Devising work makes the job of a producer a bit different. Normally you can decide beforehand with the artists what they will need during the process; facilities, time, resources. With a devised piece of work because what you are going to make is largely undetermined, you need to be more fluid. This inherently makes the role of Producing more creative. If you can be proactive it presents opportunities; to suggest things that help create an infrastructure to inform experimentation and the work. Instead of creating a space for them to make something, you are creating a space for them to make anything. However, there is also a downside in that at times you are forced to have to be reactive which can be consuming.

For example, one day I found myself arriving at work to find that all the things I was going to do were going to have to be put on hold. We needed to scramble to find a rehearsal space for the end of the week to do ‘fan and fabric testing’, which also meant we had some fairly exact specifications to deliver to. Cue a morning of internet research and emails followed by lunch (need to refuel) and a flurry of phone calls. Luckily, I wasn’t alone in this endeavour, I had Dawn, the project’s Producer who is also better connected than a switchboard. So, when we had exhausted all our options, she called in a favour. We pulled it off.

Crazy as that day was, it led to one that was one of my favourite days at Tortoise in a Nutshell.

That Friday I enter the rehearsal room to a picturesque setting. The designer has laid out a dozen long swathes of white fabric in varying textures across the stark contrast of the black floor. Part of the experimentation of the day also involved blowing hanging fabrics with electric fans, so there were also long white lengths of fabric hanging down from the (lighting bars) obscuring the back wall so that upon entering you are greeted by a landscape of flowing fabric gently listing from the breathe of the room. It was like I had walked into a room decorated by Jean Claude and Christo.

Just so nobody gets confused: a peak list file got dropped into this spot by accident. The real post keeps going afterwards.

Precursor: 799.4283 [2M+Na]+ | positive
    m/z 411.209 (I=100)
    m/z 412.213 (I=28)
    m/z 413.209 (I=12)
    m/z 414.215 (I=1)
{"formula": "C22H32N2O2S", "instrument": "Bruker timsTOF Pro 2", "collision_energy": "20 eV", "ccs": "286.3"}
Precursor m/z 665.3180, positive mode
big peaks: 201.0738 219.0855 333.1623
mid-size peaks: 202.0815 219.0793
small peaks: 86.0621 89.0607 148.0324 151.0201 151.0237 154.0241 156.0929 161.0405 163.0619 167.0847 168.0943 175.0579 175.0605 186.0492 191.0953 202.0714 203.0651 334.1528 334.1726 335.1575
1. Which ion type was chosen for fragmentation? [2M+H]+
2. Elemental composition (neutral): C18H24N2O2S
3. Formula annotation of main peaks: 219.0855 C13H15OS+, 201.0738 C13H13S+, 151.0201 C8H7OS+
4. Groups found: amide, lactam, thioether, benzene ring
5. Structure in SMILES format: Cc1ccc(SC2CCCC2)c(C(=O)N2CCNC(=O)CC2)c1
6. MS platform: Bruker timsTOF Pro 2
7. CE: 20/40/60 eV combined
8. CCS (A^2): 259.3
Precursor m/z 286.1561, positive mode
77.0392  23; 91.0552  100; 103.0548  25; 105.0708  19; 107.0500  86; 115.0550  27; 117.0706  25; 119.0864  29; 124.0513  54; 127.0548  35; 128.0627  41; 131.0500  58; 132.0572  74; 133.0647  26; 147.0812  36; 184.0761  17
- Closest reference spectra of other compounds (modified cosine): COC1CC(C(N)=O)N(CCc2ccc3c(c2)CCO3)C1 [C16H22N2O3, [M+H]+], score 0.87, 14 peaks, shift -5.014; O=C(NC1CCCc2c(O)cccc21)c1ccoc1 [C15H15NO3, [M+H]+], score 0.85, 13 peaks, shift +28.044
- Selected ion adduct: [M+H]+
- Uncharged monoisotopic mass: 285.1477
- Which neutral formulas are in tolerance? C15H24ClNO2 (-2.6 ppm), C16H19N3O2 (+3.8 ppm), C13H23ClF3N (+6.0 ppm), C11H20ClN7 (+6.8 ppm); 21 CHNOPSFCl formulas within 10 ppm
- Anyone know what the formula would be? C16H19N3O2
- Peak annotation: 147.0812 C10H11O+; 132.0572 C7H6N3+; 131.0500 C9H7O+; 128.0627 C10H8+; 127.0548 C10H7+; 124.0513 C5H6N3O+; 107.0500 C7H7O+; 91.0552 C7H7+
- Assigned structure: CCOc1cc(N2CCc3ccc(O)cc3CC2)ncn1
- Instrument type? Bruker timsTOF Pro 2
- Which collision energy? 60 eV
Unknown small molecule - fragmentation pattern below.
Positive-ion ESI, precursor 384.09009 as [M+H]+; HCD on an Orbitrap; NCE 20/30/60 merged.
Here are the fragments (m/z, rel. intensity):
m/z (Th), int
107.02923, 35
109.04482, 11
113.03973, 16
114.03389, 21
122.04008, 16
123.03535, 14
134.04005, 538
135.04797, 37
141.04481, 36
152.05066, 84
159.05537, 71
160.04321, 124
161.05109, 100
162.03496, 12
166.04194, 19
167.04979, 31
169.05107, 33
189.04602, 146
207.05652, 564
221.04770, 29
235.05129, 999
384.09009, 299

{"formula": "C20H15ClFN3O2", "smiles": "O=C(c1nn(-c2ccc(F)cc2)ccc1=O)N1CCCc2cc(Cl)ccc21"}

We spent the day experimenting with a variety of fabrics, heights, fans and lights variety of effects. I say we, I was mainly there so the producing team could keep abreast of any developments so that we could anticipate any upcoming issues or opportunities and be proactive. Observation instead of participation. Cue conversations about oscillators, solenoids and kabuki drops with me subtly (hopefully!) googling things in the background to keep up with the conversation. There were several things that we first tried in that room that day that ultimately made it into the show. Even though my remit for the day was observation, being there at the conception of those ideas, feeling even a small part of that built for me a real sense of fulfilment from and investment in the work, which as a producer is a really important thing for me to be able to do my job well. This is something that only happened because experimentation was part of the process, part of the devised process.

At the end of the day, we were trying to decide which combination of fan, height and fabric offered the best artistic interpretation of a set of rushing waves. This led to a moment with four adults standing around a piece of fabric intensely watching it being blown by a fan. And something struck me, this is a moment that any random observer without context would have called ridiculous, and they would have been right, but not because it’s silly or inane, but because of how great is it. How great is it that this is our jobs, that through the lens of imagination and creativity these are the things we have to pay attention to, to intensely consider.

A day spent imagining, reflecting and technical problem solving, that’s devised theatre and Tortoise in a Nutshell, in a nutshell.